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PostPosted: Fri Apr 05, 2019 10:42 pm 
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Joined: Tue Feb 07, 2017 2:03 am
Posts: 733
Because we don't live in the era of running things of floppy disks anymore. Thank Akarat.
When I install a compiler I want to be able to use it anywhere on the system not have to put c:\path\path\path into everything.

The build tools for VS use to be put it into a folder and run from memory https://visualstudio.microsoft.com/down ... tudio-2019 if you remove all the stuff I think you can get it down to about 300MB you could probably then cherry pick from that if you wanted to

Macs don't keep everything in the bundle this is another one of Apple Lies. There are a lot of hidden directories and the apps will put stuff everywhere once run, .library for example. And when you delete the "all in app" all of its crap just stays on your HDD filling it. This way you can't see what is eating the space and buy a new more expensive model to get more space. If you want to prove this, install firefox, set up a few bookmarks, maybe change the theme, add an extension. "delete the app", reboot, install it again and marvel that all of the bookmarks, theme and extensions are "just right there" still.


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PostPosted: Fri Apr 05, 2019 11:15 pm 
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Joined: Sun Jan 22, 2012 12:03 pm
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Yeah, the mac system is sort of an oversimplified model in practice. Sure the executable and stuff that came with it is a nice "package" easy to move into applications, and later to the trash, but...

User data goes elsewhere. "~/Library/Application Support" is very comparable to Windows APPDATA (and more or less just as hidden from the common user). Even Linux programs have some equivalent to this, though how the typical program ends up using it might be a bit different between these platforms.

Then there's another problem of data that the program needs that isn't really part of the package. Updates, add-ons, documentation, optional components... where to put this is not consistent between mac programs. Some actually modify their own package and place new stuff inside there. Some put it in userdata. Here it is the "portable" version of the app that suffers most, as it is not straightforward to put files next to an executable package in a folder, like you can with other systems. (i.e. if the user were to copy it to Applications, it would be very inappropriate to start storing other information in that folder).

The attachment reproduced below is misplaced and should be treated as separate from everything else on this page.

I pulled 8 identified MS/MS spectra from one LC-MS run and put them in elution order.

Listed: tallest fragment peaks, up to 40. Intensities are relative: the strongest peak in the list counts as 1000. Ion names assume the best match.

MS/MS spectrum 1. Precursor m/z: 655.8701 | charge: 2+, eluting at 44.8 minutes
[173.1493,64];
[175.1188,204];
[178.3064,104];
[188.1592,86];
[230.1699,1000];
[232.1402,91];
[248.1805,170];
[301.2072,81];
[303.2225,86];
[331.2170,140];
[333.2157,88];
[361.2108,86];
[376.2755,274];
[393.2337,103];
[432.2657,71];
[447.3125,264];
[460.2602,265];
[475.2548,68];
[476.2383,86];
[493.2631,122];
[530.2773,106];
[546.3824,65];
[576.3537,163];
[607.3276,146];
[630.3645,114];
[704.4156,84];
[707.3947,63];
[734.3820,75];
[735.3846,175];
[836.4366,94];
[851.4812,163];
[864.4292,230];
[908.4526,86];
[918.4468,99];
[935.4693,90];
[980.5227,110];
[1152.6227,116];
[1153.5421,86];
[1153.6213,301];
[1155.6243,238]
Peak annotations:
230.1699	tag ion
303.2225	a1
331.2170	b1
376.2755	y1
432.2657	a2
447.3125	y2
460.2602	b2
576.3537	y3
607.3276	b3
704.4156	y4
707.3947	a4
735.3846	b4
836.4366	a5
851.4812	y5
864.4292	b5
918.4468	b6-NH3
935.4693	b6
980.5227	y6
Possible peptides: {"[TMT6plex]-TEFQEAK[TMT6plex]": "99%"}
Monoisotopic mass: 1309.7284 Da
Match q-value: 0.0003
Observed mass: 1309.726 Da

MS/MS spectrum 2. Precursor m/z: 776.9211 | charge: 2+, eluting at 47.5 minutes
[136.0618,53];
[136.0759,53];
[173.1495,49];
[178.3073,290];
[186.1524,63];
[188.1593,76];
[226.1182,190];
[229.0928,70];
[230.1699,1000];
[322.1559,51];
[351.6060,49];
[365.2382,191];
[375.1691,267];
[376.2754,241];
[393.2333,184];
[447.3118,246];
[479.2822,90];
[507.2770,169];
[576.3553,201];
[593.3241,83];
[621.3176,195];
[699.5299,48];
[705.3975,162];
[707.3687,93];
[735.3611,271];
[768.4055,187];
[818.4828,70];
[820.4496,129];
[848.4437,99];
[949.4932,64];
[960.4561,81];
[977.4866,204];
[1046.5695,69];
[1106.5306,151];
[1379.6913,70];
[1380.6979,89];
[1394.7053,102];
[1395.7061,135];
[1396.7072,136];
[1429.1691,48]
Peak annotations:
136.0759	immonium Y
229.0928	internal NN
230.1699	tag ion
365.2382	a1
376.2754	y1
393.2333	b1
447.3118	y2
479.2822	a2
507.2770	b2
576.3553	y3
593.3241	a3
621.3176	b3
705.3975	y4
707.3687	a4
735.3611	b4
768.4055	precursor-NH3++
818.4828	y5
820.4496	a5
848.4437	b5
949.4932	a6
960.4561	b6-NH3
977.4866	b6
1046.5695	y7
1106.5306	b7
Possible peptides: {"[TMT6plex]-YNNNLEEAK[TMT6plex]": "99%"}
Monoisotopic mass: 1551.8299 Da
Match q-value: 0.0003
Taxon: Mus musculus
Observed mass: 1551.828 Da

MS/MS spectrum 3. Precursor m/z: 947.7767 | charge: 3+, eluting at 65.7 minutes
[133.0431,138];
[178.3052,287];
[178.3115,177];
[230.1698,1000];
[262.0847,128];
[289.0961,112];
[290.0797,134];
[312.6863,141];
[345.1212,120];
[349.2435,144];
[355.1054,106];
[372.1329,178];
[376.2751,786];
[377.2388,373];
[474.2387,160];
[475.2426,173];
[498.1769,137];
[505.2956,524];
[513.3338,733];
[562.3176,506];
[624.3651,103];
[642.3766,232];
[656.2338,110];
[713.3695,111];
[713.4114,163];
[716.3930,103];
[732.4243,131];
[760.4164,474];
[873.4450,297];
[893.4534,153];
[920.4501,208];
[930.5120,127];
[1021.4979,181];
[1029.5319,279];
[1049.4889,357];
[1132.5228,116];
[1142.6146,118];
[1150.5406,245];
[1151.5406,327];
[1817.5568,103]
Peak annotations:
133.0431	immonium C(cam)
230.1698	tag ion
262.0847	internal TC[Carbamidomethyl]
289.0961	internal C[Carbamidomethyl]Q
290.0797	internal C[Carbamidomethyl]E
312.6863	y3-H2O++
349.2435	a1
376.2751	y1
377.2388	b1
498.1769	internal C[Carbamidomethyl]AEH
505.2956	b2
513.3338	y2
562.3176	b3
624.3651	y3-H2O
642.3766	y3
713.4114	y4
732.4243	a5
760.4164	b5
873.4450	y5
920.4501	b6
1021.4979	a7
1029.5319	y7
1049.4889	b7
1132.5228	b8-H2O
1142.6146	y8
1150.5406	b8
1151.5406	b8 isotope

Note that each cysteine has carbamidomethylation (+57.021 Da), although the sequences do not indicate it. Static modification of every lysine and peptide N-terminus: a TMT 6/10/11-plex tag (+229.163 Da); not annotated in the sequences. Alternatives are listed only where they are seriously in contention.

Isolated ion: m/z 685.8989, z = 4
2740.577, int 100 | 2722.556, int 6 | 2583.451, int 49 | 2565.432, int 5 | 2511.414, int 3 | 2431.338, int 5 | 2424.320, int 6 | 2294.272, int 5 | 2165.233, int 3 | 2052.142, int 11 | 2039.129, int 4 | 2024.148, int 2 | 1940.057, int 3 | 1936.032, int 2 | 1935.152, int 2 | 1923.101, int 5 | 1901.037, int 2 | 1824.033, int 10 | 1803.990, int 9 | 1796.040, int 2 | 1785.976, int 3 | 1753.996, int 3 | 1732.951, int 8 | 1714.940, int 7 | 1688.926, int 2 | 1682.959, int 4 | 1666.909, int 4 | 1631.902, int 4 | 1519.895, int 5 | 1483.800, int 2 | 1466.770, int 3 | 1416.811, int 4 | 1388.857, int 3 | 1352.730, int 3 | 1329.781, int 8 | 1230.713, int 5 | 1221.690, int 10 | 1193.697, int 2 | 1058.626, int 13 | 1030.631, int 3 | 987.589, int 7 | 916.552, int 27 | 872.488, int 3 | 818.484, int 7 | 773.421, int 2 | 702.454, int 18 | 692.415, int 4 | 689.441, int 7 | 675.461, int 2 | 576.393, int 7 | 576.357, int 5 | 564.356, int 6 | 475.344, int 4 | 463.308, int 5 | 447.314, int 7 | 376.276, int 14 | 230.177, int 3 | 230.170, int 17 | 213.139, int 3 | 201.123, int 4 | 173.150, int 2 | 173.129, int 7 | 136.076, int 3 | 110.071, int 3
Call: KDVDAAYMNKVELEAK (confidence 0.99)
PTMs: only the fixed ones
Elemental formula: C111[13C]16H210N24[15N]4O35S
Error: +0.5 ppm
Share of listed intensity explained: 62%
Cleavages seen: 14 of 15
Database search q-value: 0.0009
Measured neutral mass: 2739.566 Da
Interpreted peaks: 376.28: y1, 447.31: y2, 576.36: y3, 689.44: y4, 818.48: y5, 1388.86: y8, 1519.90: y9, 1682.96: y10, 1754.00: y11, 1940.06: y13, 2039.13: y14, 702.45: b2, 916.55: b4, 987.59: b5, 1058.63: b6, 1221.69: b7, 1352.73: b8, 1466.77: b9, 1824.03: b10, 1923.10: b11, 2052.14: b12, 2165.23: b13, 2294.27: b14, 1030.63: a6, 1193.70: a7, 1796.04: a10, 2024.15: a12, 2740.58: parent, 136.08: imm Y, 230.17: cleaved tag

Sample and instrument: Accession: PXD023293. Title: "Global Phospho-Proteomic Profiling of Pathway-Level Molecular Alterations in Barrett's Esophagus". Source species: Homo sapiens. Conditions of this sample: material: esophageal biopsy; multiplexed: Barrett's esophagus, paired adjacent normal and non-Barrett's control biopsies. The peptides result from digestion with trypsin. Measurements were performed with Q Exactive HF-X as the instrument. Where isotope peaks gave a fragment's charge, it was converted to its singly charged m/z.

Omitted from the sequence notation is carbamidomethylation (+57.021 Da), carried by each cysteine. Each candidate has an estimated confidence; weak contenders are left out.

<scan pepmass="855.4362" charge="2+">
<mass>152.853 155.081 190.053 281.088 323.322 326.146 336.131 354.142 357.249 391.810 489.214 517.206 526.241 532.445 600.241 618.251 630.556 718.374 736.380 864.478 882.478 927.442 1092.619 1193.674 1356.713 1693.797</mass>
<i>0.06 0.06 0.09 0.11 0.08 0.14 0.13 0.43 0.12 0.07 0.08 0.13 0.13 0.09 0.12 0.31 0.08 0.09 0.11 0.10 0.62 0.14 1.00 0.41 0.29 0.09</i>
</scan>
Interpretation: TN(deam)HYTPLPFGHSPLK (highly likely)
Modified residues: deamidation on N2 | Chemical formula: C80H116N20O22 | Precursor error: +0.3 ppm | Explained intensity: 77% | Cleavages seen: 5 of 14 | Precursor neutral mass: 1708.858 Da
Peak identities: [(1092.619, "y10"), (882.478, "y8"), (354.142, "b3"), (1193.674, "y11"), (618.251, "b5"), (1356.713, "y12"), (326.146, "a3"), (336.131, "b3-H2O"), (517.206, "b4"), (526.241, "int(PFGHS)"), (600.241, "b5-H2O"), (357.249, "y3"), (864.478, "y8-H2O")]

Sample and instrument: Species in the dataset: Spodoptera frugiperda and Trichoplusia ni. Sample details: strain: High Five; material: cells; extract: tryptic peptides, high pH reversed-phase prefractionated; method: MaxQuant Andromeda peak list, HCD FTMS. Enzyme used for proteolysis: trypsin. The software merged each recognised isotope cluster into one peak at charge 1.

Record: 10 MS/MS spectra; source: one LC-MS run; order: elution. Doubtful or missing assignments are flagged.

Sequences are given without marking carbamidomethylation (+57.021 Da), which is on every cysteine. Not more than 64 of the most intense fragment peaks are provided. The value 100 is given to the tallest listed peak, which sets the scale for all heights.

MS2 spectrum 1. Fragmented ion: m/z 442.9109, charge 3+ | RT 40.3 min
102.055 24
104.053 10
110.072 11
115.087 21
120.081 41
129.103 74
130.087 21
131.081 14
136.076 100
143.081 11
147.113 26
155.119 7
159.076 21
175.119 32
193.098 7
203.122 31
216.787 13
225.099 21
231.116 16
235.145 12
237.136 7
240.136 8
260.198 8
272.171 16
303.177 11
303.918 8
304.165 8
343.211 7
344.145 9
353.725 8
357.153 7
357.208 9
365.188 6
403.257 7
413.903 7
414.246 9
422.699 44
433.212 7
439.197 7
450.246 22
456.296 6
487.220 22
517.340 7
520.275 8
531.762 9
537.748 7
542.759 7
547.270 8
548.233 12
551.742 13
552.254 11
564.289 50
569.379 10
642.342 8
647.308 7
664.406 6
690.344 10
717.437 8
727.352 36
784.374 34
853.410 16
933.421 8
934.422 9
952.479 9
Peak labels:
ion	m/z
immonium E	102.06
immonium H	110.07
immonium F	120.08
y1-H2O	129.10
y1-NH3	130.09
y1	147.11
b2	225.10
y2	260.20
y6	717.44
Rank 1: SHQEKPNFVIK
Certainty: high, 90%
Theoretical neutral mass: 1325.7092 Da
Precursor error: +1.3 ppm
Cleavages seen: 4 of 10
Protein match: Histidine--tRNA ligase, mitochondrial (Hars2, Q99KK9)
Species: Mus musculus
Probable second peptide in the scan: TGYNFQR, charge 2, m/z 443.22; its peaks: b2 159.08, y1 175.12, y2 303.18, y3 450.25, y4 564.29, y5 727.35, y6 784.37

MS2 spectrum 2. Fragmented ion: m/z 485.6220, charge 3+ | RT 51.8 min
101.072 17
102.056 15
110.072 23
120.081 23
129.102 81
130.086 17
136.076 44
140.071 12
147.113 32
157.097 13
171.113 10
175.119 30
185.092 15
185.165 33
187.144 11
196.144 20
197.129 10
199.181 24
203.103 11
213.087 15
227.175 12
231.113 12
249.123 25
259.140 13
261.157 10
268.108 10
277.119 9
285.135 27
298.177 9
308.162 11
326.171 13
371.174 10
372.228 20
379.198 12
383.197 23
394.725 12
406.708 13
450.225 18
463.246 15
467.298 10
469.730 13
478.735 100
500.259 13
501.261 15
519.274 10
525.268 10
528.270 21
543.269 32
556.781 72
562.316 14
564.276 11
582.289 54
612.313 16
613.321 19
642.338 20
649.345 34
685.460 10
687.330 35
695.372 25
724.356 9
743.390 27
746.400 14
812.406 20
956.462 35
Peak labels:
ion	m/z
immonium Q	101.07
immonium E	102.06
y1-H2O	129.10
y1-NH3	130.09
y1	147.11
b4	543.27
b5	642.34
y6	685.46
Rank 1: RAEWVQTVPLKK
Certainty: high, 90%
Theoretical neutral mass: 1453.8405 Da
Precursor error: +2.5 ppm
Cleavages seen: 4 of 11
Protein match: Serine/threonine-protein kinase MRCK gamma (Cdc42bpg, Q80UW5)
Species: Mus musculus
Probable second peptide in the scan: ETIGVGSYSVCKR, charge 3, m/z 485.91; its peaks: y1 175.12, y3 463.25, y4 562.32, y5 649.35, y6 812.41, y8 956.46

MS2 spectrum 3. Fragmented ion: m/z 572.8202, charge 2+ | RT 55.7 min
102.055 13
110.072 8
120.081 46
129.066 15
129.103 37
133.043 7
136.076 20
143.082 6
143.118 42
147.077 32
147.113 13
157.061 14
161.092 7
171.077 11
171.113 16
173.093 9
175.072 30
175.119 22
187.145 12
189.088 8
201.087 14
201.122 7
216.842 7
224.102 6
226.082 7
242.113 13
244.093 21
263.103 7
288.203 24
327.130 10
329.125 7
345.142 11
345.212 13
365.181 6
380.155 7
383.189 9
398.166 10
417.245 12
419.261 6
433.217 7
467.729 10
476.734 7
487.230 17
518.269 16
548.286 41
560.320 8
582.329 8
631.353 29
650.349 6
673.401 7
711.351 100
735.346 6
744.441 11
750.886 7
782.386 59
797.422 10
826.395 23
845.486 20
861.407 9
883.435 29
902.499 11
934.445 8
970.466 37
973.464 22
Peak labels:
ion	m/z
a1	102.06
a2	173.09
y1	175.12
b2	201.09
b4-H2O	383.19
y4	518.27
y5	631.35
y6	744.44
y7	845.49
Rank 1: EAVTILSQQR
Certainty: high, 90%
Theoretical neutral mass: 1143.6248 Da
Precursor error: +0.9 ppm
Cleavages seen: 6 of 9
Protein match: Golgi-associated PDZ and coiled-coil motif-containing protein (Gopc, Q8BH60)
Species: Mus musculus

Ultimately many things just need an installer and an uninstaller to cleanly come and go. Linux package managers do run scripts for this. Many mac programs do have installers. Windows is just a place where everybody has had to roll their own installer since the beginning (well, since DOS really). I think most people tend to use one of a few common install program generators, so at least the behaviour is somewhat consistent between programs... but people set up their installers wrong and you get stuff left over not infrequently.

Bad uninstall scripts is not a problem specific to Windows, but there have been a lot of bad ones written over the years. Mac's casual lack of installers does kind of cut out a source of error, but at the expense of making collateral data silently hang around... maybe this is a slight improvement on average? (Maybe hiding the problem from the user keeps them happier? :P)

Program Files is semi-protected. There's too much practical stuff you need to use the registry for. Even setting up the uninstall hooks for add/remove programs necessitates an installer in the first place. There's a lot of reasons why most Windows programs do need to use an installer. Not the least of which that a lot of users don't really understand how to use a portable style app and would have an easier time if you just gave them an installer. I release portable apps myself, but I do it knowing pretty well that I'm going to get reports from people who won't know what to do with it.